Crystal clear, niched down business model and vision. You need to know what you are doing, why you are doing it and whom you are serving.
As a part of our series about “Why We Need More Women Founders”, I had the pleasure of interviewing Michele Gordon.
Michele Gordon is a New Orleans, Louisiana born, Southern California based Sales and Business Development Consultant. She is the founder of Lagniappe Digital Consulting, a boutique agency that works with small and medium sized businesses (SMEs) to consistently grow revenue by developing and implementing sustainable online sales strategies and processes.
Thank you so much for doing this with us! Before we dig in, our readers would like to get to know you a bit more. Can you tell us a bit about your “backstory”? What led you to this particular career path?
As with many others, my college education was not aligned with where my career landed! I fell into the hospitality business as I needed a job with insurance and flexible schedules as I worked my way through college. I loved it so much I never left! Over the years I worked in a couple of hospitality companies across several disciplines. I had a knack at uncovering and resolving revenue “blind spots”, effectively pricing products and services, achieving sales and revenue goals and expense targets. On the side, I would periodically advise small business owners by applying the same skills. While the SMEs were not in the hospitality industry, similar problems and opportunities existed. However, I realized the resolutions were more impactful with small businesses. I found it so fulfilling and satisfying that I decided to start my own business to apply these skills with more SMEs. It’s the absolute best to see the results of our hard work and hear clients “Okay, we did it! What’s next?”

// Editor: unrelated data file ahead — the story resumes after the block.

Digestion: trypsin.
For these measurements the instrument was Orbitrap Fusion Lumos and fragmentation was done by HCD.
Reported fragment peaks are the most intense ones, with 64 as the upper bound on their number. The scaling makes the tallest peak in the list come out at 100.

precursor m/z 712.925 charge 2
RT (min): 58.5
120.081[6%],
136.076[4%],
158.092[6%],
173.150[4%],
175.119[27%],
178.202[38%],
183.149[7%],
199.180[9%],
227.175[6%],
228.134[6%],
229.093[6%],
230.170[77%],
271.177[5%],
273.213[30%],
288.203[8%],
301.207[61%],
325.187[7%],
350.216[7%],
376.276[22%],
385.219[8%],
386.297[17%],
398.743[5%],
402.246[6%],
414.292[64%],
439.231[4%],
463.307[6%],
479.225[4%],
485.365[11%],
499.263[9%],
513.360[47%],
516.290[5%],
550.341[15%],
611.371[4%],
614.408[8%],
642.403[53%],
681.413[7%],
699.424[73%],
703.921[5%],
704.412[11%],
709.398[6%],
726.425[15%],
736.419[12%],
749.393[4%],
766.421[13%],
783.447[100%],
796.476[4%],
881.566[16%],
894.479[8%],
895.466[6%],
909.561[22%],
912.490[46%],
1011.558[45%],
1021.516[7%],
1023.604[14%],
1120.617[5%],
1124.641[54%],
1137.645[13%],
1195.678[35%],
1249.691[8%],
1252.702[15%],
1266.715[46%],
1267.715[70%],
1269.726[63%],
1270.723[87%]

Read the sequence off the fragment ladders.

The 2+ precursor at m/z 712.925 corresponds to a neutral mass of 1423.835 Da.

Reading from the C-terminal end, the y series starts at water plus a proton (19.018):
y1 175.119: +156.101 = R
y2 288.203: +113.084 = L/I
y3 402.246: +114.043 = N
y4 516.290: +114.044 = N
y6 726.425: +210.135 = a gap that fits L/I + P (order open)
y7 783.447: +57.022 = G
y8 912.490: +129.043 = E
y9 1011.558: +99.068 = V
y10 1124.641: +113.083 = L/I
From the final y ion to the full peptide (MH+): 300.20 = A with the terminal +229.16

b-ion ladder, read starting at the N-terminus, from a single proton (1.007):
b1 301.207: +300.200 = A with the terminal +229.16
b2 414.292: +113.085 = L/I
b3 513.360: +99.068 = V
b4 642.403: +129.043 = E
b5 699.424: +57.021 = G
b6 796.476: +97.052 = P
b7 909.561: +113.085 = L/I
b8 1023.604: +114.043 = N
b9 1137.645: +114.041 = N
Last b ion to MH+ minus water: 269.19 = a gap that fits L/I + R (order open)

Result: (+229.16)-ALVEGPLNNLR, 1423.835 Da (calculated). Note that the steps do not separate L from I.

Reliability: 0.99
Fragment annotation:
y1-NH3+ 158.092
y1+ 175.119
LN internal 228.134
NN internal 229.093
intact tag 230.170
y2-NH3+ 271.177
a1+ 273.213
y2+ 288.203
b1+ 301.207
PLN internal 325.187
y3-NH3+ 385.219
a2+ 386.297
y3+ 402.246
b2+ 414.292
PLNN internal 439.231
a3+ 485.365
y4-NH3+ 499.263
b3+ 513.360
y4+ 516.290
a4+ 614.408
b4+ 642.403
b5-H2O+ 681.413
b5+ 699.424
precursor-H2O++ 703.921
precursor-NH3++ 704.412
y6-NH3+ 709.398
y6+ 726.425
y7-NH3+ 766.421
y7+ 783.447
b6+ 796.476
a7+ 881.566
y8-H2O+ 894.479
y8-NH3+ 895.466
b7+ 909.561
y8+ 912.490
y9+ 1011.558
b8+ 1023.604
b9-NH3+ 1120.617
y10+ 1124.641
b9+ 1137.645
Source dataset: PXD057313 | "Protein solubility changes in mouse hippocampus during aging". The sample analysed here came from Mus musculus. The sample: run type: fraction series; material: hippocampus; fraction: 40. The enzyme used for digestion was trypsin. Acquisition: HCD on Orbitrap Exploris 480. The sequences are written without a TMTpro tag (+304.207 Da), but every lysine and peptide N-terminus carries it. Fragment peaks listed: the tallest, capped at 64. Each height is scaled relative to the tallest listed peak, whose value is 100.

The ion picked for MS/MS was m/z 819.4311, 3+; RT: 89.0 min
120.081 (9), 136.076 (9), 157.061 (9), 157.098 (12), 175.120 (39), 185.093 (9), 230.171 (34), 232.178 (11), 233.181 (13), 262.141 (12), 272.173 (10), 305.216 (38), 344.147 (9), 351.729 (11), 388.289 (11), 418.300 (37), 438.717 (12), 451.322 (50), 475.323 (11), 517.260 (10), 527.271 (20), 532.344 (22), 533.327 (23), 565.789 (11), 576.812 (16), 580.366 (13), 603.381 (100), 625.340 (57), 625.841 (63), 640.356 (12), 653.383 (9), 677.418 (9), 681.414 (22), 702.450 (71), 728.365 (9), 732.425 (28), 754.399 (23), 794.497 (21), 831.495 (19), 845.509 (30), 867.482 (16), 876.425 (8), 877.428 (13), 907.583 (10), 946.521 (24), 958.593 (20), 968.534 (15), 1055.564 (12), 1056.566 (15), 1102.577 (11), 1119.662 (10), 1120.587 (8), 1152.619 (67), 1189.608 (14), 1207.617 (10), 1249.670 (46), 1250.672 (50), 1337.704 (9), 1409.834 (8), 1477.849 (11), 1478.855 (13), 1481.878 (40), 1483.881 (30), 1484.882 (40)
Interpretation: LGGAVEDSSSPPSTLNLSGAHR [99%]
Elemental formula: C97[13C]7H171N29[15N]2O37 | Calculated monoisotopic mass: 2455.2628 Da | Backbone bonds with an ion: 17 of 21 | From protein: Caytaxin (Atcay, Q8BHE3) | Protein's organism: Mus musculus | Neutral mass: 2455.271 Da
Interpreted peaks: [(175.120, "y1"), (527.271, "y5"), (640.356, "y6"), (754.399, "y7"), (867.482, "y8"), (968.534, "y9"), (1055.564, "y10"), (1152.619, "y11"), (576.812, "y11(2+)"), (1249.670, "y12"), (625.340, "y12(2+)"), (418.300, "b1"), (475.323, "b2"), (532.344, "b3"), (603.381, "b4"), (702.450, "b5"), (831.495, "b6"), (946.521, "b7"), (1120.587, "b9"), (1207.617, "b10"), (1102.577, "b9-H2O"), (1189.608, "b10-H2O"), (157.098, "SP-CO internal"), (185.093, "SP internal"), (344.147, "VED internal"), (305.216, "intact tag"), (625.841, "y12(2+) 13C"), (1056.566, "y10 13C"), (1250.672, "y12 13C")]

Can you share the most interesting story that happened to you since you began leading your company?
It’s taking twists and turns in areas I didn’t predict. In the corporate world I’m often required to push forward a corporate voice. In the entrepreneurial space, clients are seeking my voice, including my directness and rich knowledge. It’s refreshing to bring the “full” Michele to the conversation.
Can you share a story about the funniest mistake you made when you were first starting? Can you tell us what lesson you learned from that?
Oh, I still shake my head when I think of this one. I have two clients in the similar line of work. I happen to begin working with both businesses on the same day. As part of the on-boarding process, each client must complete a questionnaire, which is used as the building block for future activities. One of those activities is an assessment. Unfortunately, when completing their assessments, I mixed up the answers to the questionnaire. I was lucky…I caught the mistake in final review before presenting to the client. My lesson learned: I should have taken the time to automate some of my administrative processes earlier. It saves time, allows for efficiency, and now helps to avoid what could have been a disaster with two clients!
None of us are able to achieve success without some help along the way. Is there a particular person who you are grateful towards who helped get you to where you are? Can you share a story about that?
I give thanks to my aunt, Dorothy Nicholas. While she is not in my industry, her influence throughout my life has been pivotal, especially as a woman of color. She has always encouraged me to try something new; reminds me that if I pay attention to the lesson in failures it will reveal the steps toward success. She has consistently shown me that paving a path to achieve my goals was limited only by my belief that it could get done. I consider her one of my most valued advisors.
Ok, thank you for that. Let’s now jump to the primary focus of our interview. According to this EY report, only about 20 percent of funded companies have women founders. This reflects great historical progress, but it also shows that more work still has to be done to empower women to create companies. In your opinion and experience what is currently holding back women from founding companies?